2016-17 Edmonton Oilers: No. 26 RW Iiro Pakarinen
If Iiro Pakarinen is going to have an NHL career of any real length, it’s probably going to be because he can fill multiple roles.
It seems an obvious truth that there isn’t much separation between a good AHL journeyman and the typical career NHL fourth-liner. A lot of times it comes down to style, as the typical coach wants specific things from his fourth unit and someone like Matt Hendricks is better at delivering those things than someone like Linus Omark. Coaching comes into it, too; I sometimes wonder how Anton Lander’s career would have ended up if he’d played more than half a season under Todd Nelson. Add in team needs, injury, luck, and it isn’t hard to understand why two players with similar talent levels can have radically different career paths.
That’s why versatility is so important. Someone who can kill penalties, play a physical game, chip in a bit of offence and do it all while bringing a professional off-ice attitude has a decent chance of sticking because he can fill any role the coach gives him.
There was a comment of Todd McLellan’s last season which I think sums up Pakarinen’s value to both his coach and his team. Via Postmedia’s Jim Matheson:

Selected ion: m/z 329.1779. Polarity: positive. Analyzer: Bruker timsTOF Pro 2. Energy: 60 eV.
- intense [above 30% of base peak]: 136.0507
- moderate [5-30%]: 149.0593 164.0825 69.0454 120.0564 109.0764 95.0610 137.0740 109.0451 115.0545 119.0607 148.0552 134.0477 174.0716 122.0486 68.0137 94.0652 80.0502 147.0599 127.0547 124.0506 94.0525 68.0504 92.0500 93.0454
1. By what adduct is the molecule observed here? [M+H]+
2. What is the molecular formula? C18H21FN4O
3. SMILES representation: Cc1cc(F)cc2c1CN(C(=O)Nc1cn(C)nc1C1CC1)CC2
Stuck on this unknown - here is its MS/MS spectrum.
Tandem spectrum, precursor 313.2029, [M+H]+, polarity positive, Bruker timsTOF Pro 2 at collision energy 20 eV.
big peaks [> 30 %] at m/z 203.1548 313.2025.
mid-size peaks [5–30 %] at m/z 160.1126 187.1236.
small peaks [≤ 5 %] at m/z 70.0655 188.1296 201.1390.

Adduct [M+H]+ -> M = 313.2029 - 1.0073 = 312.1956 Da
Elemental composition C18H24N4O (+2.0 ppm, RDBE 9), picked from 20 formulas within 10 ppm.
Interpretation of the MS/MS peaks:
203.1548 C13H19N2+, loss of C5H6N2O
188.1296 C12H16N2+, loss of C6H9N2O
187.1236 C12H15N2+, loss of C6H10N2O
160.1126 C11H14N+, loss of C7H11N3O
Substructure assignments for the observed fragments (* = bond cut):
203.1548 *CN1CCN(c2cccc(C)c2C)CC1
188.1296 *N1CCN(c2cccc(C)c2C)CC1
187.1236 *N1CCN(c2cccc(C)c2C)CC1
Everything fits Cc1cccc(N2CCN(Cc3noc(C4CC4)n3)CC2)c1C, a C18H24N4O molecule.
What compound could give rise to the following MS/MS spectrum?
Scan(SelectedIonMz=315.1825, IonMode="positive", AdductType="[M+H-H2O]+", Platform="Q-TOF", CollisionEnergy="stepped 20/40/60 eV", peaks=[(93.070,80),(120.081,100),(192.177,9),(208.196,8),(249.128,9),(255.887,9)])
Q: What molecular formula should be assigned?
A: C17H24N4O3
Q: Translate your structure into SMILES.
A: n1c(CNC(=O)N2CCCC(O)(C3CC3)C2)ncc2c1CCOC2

I couldn’t tell you what line Pak belonged to in Tampa. I dressed seven defencemen and I wish I hadn’t done it this time around. I’d rather have had 12 forwards and set lines. We were all over the map trying to find players and trying to motivate guys, but Pak wasn’t one of them. I put him right wing, left wing, power play, penalty kill. He was very effective.
Pakarinen’s ability to play in both offensive and defensive roles (including the penalty kill) serves him well. His size and physical dimension are more than welcome, too, particularly given that most NHL coaches still appear to believe in a fourth line that can play an energy game.
McLellan didn’t have a lot of opportunity to use Pakarinen in 2016-17. The winger hurt his knee in the preseason and stayed on injured reserve until February. After a two week conditioning stint in the AHL, he was recalled to the Oilers, playing just 14 regular season games and appearing in a single playoff contest. He finished with four point s and a bunch of hits in sharply limited minutes.
That makes it hard to get a real read on Pakarinen’s performance; not only did he not play much, but when he did play it was at a point in the year where he was trying to ramp up to NHL speed.
It also means that Pakarinen needs to prove, again, that he’s a full-time NHL player. He pushed his way on to the Oilers’ roster in 2015-16, but after a year on the shelf and with players like Jujhar Khaira, Anton Slepyshev and perhaps pending free agent Tyler Pitlick competing for his spot on the roster there just aren’t any guarantees. Having said that, the coach is pretty clearly in his corner and the team gave him another one-way deal, so he’s going to get at least some benefit of the doubt.
Bottom line: 2016-17 was mostly a write-off for Pakarinen thanks to injury, but the coach and the team value him enough that he’s going to get another chance to prove he belongs.